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Heaven and Earth: Trevor St Baker's surprising quest to decarbonise the world


Trevor St Baker is nothing if he’s not a walking, talking contradiction about clean energy.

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The 81-year-old is a man who has made millions from the transition to renewable energy and whose passion is decarbonising the world – but who is also a champion for retaining Queensland’s dispatchable power fleet of coal and gas-fired power stations.

And he said the blackouts that rolled through Queensland this week are just an example of not managing the transition properly.

“There are only two paths to net zero (emissions),’’ St Baker told InQueensland.

“One is to shut down all our industry and only turn the lights on when the sun is shining and the wind is blowing.

“The other is to electrify the transport sector with 100 per cent sun and wind and expand renewables while keeping our dispatchable power going until we work out what we are going to replace it with.

“You only have to take the blackouts in Queensland to see that if even a small percentage of our dispatchable power is down it’s not going to be replaced by sun and wind.

“The uptake of renewables has to be managed much better than it is at the moment.’’

He remains pragmatic about his companies’ role in the transition which may be the wiser way when the Federal Government can’t deliver a renewable energy target.

“We are in the business of decarbonising the world, but it won’t happen overnight,’’ he said.

St Baker is heavily invested in decarbonising through his 26 per cent stake in Tritium, the Brisbane company that this week announced a $2 billion merger and listing on the American Nasdaq index.

He also has a big stake in battery materials company Novonix and fast-charging company Evie. However, he made a fortune through the sale of ERM Power to Shell for $607 million.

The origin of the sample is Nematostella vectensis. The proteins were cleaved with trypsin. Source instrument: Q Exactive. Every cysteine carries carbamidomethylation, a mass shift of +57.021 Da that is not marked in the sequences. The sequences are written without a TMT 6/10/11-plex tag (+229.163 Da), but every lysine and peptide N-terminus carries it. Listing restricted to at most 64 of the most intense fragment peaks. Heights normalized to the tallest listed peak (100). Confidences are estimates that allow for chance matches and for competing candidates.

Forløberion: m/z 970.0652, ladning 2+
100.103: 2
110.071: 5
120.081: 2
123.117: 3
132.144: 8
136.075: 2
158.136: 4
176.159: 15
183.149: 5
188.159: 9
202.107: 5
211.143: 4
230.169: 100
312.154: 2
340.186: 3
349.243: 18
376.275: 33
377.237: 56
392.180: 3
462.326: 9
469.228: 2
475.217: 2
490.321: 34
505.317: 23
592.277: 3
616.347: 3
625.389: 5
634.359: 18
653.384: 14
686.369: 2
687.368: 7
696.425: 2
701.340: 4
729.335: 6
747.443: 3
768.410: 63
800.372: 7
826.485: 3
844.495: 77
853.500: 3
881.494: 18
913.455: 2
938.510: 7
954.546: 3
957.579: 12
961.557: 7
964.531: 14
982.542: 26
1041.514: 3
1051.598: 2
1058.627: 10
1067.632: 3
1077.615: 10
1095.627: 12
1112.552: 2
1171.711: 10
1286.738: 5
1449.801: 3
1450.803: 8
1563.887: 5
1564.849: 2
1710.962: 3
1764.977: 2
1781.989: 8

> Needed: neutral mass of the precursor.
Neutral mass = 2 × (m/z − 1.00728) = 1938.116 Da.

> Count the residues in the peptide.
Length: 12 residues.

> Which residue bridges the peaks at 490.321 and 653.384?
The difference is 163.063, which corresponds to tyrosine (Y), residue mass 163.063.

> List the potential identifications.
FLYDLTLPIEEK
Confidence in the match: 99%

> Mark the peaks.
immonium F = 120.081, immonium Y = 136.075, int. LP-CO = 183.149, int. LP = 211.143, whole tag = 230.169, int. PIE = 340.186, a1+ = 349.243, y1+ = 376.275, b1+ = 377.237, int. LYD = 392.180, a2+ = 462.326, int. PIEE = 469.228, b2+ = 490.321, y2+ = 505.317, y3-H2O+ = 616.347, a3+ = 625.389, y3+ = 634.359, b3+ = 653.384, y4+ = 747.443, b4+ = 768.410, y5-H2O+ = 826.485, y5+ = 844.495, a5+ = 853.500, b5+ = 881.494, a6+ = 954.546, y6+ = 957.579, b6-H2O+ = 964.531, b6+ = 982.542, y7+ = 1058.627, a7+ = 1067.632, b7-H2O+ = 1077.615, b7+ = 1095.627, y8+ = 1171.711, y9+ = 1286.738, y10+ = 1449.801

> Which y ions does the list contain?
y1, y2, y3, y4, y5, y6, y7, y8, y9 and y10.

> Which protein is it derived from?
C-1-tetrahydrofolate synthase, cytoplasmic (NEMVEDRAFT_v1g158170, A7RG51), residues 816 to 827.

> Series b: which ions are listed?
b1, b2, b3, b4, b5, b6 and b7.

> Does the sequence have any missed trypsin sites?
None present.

He also has a major stake in Sunset Power with business partner Brian Flannery. It owns the Vales Point power station in NSW, an asset they bought for $1 million that is now a cash cow that delivered a $62 million dividend last year.

But his passion, he said, is decarbonising transport and this week’s Tritium deal is about that.

“Our achievement here is even better (than selling ERM) because it was not a matter of selling out. It’s a matter of having established here in Brisbane the research and development and control of the patents here at Murrarie,’’ St Baker said.

Tritium will start its Nasdaq life with about $400 million in cash which makes it a nice target for takeover, but St Baker says the foundation shareholders are escrowed for six months and the cornerstone investor for 12 months.

Anyway, he said, to buy Tritium someone would have to come up with enough to cover the anticipated earnings in the future and he believes that is substantial.

“Tritium has the potential to be number one globally in this hugely, rapidly growing market for fast chargers around the world and 90 per cent of those are going overseas.

“We will be maintaining R&D headquarters here and the Asia Pacific headquarters here but we need to go global and we need to competing with the biggest corporations in the world.

“The Nasdaq (America’s technology exchange) is where the venture capital is and the higher net worth (investors). They are throwing money at the decarbonisation of the world.

“Direct Charge fast-charging is the central part of making it happen.’’

Shell has recently announced it will do a global roll-out of 500,000 electric vehicle chargers by 2030. St Baker expects BP to do the same and Australia has to get on board.

At the moment Australia is well behind in adopting electric vehicles, but that will have to change.

“It will be driven by the fact that no vehicle manufacturer is putting money into the development of the combustion models,’’ St Baker said.

“We will either go electric or we will be the dumping ground the dirtiest cars that won’t be able to be sold in any other country.

“The Government doesn’t want to subsidise this transition, but it is happening and all the government has to do is stop wasting its time saying that in a couple of decades time there might be more hydrogen cars.

“Well, hydrogen will be a miniscule sideshow for the transport sector globally and Australia can either join the world or not.’’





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